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Award Detail

Doing Business As Name:University of Maryland College Park
  • Kathleen Stewart
  • (301) 405-3230
  • Debbie A Niemeier
  • Junchuan Fan
Award Date:04/02/2020
Estimated Total Award Amount: $ 82,087
Funds Obligated to Date: $ 82,087
  • FY 2020=$82,087
Start Date:04/01/2020
End Date:03/31/2021
Transaction Type:Grant
Awarding Agency Code:4900
Funding Agency Code:4900
CFDA Number:47.075
Primary Program Source:040100 NSF RESEARCH & RELATED ACTIVIT
Award Title or Description:RAPID: Using location-based big-data to model people's mobility patterns during the COVID-19 outbreak
Federal Award ID Number:2027412
DUNS ID:790934285
Parent DUNS ID:003256088
Program:Geography and Spatial Sciences
Program Officer:
  • Scott Freundschuh
  • (703) 292-7076

Awardee Location

Street:3112 LEE BLDG 7809 Regents Drive
County:College Park
Awardee Cong. District:05

Primary Place of Performance

Organization Name:University of Maryland College Park
Street:LeFrak Hall,7251 Preinkert Drive
City:College Park
County:College Park
Cong. District:05

Abstract at Time of Award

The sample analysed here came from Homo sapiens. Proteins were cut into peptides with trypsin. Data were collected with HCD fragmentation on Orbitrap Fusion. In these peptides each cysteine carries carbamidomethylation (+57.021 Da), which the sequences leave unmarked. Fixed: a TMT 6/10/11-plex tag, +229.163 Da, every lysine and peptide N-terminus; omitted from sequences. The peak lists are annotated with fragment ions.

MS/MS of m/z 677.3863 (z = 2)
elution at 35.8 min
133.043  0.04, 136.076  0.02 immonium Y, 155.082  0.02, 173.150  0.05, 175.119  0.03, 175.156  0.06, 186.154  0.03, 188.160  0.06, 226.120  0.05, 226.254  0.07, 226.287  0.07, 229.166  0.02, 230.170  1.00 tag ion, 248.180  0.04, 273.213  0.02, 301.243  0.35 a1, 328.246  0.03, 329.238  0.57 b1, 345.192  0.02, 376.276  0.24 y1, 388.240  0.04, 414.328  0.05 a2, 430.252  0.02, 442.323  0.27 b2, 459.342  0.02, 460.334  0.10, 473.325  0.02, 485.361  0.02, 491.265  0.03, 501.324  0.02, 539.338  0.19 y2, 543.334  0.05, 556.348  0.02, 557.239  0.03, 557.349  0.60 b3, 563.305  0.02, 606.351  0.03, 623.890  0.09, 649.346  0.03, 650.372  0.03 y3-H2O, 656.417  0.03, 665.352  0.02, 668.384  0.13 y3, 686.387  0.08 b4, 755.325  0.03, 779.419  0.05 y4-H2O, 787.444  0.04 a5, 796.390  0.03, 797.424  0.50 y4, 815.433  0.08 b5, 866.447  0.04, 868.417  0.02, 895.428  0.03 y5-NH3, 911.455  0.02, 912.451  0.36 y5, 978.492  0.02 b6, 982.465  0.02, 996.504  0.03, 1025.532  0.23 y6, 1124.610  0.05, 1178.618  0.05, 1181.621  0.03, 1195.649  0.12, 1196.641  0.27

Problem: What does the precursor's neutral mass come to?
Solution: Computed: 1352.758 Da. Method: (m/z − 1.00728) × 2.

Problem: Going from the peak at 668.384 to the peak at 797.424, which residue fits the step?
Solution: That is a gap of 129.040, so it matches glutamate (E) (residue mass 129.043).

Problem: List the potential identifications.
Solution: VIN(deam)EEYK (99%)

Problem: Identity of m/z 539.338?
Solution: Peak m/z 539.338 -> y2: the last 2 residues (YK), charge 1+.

The outbreak of COVID-19 in the U.S. provides an important opportunity for researchers to study the impacts of a rapidly expanding pandemic on human mobility. This research investigates how to measure changes in collective movement of people in response to the fast-evolving COVID-19 outbreak using large datasets of passively collected location data. It examines how locations within a state respond to public policy implementation and times of critical public messaging. Detailed knowledge on movement patterns of people can help public officials identify hotspots and critically isolated populations, as well as shed light on those groups who continue to travel for work or other purposes. This research contributes to improving the public response to an emergency and contributes to bridging different stakeholder mitigation strategies. Detailed knowledge of how people respond to a fast-spreading global pandemic is very limited and our understanding of these responses is mostly for small areas. This research will use a near real-time location-based dataset passively collected through the use of location-based apps during the period of pandemic. The project will develop scalable, big location-based algorithms to extract trips and examine the evolution of mobility patterns throughout the pandemic, and identify different mobility patterns. We will develop map-reduce based distributed algorithms to scale up mobility measure calculations based on the big location-based data as well as develop entropy measures to capture the time-varying characteristics associated with the travel patterns, and design strategies to correct biases that may be present in the location data. The methods and results of this research will be useful for understanding mobility during other hazards that affect communities, such as severe flooding to understand how travel is changed as a result of imperatives stemming from both the hazard and policy directives. This award reflects NSF's statutory mission and has been deemed worthy of support through evaluation using the Foundation's intellectual merit and broader impacts review criteria.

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